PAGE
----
First of all, you need to have the time in service and time in grade requirements met before being promoted to the next highest rank. Some services require you to sit for promotion boards and other services require a written test and an oral interview. There may be a requirement for you to have so much time invested in upgrade training in your specific career field also along with having career development courses (CDC’s) and PMI (Professional Military Education) requirements met.
@Hydrogenbond Not really. But expect your supervisor to notice what you’ve done in your mission. You’re not the only person who seeks for promotion in military. A good/close relation with your supervisor will allow you to get certain(or special) mission that only a few trusted subordinate will have this opportunity. Complete that several times,and your supervisor will consider to give you a promotion. Because you deserves that. But it would be hard to build close relation with your superior. Since there’s a limit that differentiate subordinate status with superior status.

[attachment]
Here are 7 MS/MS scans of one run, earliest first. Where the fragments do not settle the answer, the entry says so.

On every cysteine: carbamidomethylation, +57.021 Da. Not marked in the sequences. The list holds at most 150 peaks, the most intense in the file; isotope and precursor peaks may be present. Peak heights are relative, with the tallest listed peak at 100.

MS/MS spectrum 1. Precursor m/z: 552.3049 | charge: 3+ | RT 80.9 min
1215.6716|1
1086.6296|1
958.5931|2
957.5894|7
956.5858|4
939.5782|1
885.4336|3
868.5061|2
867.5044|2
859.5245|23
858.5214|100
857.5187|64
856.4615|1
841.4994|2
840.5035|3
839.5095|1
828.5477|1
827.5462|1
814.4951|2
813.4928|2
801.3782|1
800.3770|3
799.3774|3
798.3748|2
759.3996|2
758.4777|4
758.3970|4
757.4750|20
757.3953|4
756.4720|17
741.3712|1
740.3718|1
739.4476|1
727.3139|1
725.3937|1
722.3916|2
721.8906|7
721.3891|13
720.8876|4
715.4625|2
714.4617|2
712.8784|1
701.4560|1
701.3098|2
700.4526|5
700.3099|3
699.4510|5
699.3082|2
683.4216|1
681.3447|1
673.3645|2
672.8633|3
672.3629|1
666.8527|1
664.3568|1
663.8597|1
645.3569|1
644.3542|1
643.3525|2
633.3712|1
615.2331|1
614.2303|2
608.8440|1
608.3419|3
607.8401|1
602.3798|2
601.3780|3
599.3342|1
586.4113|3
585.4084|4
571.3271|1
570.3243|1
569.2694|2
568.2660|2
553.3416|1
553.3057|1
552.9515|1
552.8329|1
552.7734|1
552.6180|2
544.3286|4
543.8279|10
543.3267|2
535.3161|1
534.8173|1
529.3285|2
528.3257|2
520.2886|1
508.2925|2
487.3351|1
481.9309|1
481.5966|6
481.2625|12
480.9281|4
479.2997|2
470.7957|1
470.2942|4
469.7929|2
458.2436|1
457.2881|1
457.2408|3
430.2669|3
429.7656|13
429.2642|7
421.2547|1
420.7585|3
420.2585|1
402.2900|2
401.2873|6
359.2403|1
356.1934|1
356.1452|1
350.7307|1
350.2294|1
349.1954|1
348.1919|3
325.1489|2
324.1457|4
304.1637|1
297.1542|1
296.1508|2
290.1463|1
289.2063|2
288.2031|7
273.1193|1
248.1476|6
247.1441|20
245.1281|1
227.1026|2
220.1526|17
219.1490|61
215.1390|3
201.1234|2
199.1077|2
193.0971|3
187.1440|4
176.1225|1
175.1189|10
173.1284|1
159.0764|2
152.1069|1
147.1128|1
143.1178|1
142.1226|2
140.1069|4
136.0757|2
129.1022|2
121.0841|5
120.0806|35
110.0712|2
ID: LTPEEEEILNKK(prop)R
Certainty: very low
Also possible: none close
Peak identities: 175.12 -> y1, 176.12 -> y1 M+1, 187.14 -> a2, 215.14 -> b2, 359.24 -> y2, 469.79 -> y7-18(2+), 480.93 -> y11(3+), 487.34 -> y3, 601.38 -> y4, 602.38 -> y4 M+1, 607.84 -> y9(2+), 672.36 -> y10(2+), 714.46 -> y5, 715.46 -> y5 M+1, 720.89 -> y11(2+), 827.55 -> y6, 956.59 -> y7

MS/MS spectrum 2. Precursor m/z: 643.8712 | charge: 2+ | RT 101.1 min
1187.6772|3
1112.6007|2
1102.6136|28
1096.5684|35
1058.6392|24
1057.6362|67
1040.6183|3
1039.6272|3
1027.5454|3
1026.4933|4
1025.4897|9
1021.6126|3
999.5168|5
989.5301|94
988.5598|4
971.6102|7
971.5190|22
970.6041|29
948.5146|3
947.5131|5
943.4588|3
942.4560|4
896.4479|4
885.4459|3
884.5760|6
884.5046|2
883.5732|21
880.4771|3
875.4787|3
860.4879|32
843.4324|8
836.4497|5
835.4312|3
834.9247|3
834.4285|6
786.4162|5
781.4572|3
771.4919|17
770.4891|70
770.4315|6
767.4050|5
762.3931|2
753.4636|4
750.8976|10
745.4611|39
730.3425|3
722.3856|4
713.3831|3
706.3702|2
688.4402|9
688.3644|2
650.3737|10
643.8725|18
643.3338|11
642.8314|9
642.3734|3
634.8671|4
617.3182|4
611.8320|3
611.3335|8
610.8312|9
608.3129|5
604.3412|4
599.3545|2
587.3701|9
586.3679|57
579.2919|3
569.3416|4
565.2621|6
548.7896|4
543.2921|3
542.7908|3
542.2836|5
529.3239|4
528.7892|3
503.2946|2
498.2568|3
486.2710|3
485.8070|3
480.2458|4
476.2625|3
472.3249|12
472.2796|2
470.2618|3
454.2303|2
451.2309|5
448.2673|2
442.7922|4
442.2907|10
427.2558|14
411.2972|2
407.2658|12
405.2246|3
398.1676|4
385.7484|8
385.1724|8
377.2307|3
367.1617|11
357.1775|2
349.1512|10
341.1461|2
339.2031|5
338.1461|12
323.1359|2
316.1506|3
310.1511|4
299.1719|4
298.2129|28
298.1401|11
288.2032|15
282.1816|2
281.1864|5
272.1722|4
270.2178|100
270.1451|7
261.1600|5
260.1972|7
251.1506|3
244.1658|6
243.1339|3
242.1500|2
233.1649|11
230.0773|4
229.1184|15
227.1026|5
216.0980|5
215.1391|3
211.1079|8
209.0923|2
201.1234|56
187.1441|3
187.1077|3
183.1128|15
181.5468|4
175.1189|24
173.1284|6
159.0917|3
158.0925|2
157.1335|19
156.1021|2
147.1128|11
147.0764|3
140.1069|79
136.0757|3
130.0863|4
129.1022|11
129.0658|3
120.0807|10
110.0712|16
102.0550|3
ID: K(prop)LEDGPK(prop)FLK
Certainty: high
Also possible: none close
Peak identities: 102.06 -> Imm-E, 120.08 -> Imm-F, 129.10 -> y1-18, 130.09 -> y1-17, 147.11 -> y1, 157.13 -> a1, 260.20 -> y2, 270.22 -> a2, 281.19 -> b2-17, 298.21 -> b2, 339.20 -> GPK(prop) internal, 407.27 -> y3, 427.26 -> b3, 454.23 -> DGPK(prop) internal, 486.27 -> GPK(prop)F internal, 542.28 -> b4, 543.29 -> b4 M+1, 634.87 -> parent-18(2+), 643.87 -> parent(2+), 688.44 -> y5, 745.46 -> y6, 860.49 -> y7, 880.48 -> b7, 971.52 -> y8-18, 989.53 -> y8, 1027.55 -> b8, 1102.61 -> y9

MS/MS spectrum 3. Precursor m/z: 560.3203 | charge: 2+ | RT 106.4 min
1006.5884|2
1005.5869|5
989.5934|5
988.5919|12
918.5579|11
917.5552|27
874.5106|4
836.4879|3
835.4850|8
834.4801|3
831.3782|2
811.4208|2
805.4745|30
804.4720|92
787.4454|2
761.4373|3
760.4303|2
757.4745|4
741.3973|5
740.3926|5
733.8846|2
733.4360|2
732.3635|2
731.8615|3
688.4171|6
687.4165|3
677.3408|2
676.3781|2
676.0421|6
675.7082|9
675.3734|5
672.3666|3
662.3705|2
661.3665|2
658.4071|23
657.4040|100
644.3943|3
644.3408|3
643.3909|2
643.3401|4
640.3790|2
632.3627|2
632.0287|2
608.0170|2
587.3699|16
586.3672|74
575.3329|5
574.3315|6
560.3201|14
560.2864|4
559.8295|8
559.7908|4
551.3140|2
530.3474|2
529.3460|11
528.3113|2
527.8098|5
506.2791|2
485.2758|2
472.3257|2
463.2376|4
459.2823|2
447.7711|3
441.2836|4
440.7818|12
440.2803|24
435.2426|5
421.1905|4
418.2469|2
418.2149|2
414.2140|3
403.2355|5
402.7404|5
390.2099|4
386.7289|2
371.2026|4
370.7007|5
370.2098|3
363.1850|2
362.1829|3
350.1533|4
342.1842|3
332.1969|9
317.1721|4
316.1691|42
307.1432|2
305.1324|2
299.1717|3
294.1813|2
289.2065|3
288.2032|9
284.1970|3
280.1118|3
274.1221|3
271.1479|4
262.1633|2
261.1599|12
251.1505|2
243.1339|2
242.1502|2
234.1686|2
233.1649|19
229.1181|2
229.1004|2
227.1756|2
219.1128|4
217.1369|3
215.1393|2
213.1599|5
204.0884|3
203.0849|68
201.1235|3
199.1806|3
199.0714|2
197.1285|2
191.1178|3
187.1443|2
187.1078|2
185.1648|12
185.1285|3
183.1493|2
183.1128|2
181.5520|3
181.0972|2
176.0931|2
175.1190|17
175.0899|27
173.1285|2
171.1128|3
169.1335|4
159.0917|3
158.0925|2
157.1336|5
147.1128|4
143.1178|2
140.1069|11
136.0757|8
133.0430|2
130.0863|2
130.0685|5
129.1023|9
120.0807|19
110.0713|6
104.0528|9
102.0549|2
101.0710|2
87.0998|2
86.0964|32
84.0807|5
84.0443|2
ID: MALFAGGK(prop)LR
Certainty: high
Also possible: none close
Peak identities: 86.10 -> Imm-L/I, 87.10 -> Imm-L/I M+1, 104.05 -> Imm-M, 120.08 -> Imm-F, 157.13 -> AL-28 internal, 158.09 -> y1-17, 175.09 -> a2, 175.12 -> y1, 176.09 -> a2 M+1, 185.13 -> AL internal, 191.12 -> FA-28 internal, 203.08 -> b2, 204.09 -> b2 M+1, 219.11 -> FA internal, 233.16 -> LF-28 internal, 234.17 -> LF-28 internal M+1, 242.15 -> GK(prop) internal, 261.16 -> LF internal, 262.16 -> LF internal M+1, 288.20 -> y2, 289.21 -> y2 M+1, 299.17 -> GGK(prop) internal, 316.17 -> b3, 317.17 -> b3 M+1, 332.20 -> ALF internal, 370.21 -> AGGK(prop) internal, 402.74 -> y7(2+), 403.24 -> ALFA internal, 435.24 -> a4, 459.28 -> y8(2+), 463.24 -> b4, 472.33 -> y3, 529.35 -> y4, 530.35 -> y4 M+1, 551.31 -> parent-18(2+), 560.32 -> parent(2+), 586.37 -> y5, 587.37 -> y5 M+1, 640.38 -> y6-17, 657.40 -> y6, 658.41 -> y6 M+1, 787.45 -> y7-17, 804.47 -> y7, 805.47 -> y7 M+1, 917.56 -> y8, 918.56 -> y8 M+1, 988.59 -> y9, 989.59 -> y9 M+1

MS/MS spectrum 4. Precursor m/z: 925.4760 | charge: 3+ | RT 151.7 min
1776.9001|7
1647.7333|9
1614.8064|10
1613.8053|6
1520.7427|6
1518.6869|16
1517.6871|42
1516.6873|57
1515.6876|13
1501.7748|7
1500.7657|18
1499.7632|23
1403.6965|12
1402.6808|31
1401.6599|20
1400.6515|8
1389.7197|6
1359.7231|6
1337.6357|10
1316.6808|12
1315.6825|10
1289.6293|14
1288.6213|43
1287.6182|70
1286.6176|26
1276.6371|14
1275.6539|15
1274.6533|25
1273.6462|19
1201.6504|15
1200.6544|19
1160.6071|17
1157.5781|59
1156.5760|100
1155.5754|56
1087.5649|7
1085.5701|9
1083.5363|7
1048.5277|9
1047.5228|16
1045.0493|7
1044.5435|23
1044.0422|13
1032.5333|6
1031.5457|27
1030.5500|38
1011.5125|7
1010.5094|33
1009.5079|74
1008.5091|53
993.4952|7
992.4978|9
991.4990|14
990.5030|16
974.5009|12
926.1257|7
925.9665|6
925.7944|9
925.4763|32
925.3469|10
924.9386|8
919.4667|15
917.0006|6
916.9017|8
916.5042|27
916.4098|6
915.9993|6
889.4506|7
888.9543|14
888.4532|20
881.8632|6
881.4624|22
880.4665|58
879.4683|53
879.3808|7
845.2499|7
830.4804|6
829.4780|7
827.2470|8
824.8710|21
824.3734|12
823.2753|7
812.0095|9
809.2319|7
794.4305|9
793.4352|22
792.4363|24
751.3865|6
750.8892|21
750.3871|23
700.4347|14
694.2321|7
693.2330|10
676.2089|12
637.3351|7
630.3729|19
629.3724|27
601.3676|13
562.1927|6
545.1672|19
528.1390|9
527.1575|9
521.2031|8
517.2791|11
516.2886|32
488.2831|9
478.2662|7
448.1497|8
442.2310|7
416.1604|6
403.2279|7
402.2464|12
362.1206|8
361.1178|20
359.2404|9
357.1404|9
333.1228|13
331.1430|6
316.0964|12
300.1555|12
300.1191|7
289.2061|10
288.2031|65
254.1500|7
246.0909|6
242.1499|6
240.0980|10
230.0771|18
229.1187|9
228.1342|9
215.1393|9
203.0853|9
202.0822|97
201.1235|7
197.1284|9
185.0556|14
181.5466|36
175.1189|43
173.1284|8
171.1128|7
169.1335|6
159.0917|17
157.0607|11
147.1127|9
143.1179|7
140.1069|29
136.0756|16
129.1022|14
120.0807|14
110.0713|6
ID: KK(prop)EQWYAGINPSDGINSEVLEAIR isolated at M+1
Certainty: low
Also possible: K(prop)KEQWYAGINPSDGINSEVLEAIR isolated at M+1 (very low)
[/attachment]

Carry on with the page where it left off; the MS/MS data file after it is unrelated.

Excellent performance, passing exams, time in grade, and special duties like II and drill instructor taking courses offered to advance in your field, and in some cases like paratroopers they may advance quicker because slots open up for them more as their comrades have to drop out due to injury.
In the Navy, it takes a combination of good evals, good test scores on the advancement exam, and the needs of the Navy. Some ratings are impossible to advance in since they are top-heavy and don’t need anybody on the next paygrade while others are so open that if you have enough TIR (Time In Rate) and sign your name on the advancement exam then you get another stripe/chevron.
Personally, I was E-3 just for going to Boot Camp and got E-4 after completion of A-school because I went Nuclear. Nukes (and a couple of other schools) can get E-5 for just turning their 6-year hitch into an 8-year hitch, but “STAR-babies” are almost universally despised.